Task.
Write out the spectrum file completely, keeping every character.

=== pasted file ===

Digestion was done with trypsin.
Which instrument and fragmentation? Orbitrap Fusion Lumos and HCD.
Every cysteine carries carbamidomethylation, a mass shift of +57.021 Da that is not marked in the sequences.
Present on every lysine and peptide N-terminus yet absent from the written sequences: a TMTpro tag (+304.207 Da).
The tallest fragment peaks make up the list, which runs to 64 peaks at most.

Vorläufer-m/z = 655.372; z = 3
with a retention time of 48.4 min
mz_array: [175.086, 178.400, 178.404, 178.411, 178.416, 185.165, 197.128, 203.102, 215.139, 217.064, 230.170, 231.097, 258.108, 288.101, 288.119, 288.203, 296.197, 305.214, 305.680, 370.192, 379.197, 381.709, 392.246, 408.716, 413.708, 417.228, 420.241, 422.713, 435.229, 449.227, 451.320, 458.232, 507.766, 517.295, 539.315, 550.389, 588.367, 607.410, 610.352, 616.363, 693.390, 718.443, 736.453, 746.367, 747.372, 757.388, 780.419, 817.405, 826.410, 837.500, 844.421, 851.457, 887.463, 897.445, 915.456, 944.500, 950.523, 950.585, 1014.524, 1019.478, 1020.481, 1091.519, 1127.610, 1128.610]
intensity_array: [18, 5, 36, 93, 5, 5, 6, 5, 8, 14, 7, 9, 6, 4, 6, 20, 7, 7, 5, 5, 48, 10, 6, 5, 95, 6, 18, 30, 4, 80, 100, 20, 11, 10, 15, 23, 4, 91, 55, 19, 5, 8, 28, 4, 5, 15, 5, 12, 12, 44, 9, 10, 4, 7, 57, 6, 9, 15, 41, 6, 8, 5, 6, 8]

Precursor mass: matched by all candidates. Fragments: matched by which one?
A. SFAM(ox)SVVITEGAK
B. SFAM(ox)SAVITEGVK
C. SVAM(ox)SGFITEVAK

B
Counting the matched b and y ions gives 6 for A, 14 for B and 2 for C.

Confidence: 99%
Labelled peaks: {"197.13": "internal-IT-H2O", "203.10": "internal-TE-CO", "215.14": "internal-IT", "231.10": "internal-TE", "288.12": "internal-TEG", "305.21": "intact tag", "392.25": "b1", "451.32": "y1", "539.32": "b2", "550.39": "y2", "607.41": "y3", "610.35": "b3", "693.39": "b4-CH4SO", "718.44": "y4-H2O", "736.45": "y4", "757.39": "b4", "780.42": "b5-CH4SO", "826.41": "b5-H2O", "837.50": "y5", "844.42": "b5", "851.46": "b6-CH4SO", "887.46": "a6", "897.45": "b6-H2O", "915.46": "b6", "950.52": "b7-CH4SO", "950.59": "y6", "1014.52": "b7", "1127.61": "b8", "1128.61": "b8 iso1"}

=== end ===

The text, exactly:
Digestion was done with trypsin.
Which instrument and fragmentation? Orbitrap Fusion Lumos and HCD.
Every cysteine carries carbamidomethylation, a mass shift of +57.021 Da that is not marked in the sequences.
Present on every lysine and peptide N-terminus yet absent from the written sequences: a TMTpro tag (+304.207 Da).
The tallest fragment peaks make up the list, which runs to 64 peaks at most.

Vorläufer-m/z = 655.372; z = 3
with a retention time of 48.4 min
mz_array: [175.086, 178.400, 178.404, 178.411, 178.416, 185.165, 197.128, 203.102, 215.139, 217.064, 230.170, 231.097, 258.108, 288.101, 288.119, 288.203, 296.197, 305.214, 305.680, 370.192, 379.197, 381.709, 392.246, 408.716, 413.708, 417.228, 420.241, 422.713, 435.229, 449.227, 451.320, 458.232, 507.766, 517.295, 539.315, 550.389, 588.367, 607.410, 610.352, 616.363, 693.390, 718.443, 736.453, 746.367, 747.372, 757.388, 780.419, 817.405, 826.410, 837.500, 844.421, 851.457, 887.463, 897.445, 915.456, 944.500, 950.523, 950.585, 1014.524, 1019.478, 1020.481, 1091.519, 1127.610, 1128.610]
intensity_array: [18, 5, 36, 93, 5, 5, 6, 5, 8, 14, 7, 9, 6, 4, 6, 20, 7, 7, 5, 5, 48, 10, 6, 5, 95, 6, 18, 30, 4, 80, 100, 20, 11, 10, 15, 23, 4, 91, 55, 19, 5, 8, 28, 4, 5, 15, 5, 12, 12, 44, 9, 10, 4, 7, 57, 6, 9, 15, 41, 6, 8, 5, 6, 8]

Precursor mass: matched by all candidates. Fragments: matched by which one?
A. SFAM(ox)SVVITEGAK
B. SFAM(ox)SAVITEGVK
C. SVAM(ox)SGFITEVAK

B
Counting the matched b and y ions gives 6 for A, 14 for B and 2 for C.

Confidence: 99%
Labelled peaks: {"197.13": "internal-IT-H2O", "203.10": "internal-TE-CO", "215.14": "internal-IT", "231.10": "internal-TE", "288.12": "internal-TEG", "305.21": "intact tag", "392.25": "b1", "451.32": "y1", "539.32": "b2", "550.39": "y2", "607.41": "y3", "610.35": "b3", "693.39": "b4-CH4SO", "718.44": "y4-H2O", "736.45": "y4", "757.39": "b4", "780.42": "b5-CH4SO", "826.41": "b5-H2O", "837.50": "y5", "844.42": "b5", "851.46": "b6-CH4SO", "887.46": "a6", "897.45": "b6-H2O", "915.46": "b6", "950.52": "b7-CH4SO", "950.59": "y6", "1014.52": "b7", "1127.61": "b8", "1128.61": "b8 iso1"}